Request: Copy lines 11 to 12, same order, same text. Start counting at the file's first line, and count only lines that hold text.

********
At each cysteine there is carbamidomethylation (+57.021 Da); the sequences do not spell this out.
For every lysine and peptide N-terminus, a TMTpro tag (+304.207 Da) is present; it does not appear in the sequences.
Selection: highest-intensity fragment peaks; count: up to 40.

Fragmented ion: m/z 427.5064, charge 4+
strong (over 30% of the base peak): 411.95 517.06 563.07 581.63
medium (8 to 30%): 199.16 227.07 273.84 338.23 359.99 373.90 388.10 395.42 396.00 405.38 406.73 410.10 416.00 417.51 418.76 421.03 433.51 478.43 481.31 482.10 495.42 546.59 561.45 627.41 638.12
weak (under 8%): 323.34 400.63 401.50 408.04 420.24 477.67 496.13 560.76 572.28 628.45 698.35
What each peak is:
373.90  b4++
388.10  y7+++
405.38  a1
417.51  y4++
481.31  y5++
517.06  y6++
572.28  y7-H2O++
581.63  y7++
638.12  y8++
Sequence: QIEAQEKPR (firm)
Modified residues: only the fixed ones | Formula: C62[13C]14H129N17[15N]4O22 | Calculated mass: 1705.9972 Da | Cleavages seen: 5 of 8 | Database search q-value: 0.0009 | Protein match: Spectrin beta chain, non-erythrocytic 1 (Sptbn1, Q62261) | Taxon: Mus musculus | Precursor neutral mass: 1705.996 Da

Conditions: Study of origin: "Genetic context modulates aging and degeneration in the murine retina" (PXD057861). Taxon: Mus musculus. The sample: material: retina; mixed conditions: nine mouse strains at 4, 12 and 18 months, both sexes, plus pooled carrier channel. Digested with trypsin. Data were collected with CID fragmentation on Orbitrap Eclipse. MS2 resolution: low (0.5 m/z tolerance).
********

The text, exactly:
405.38  a1
417.51  y4++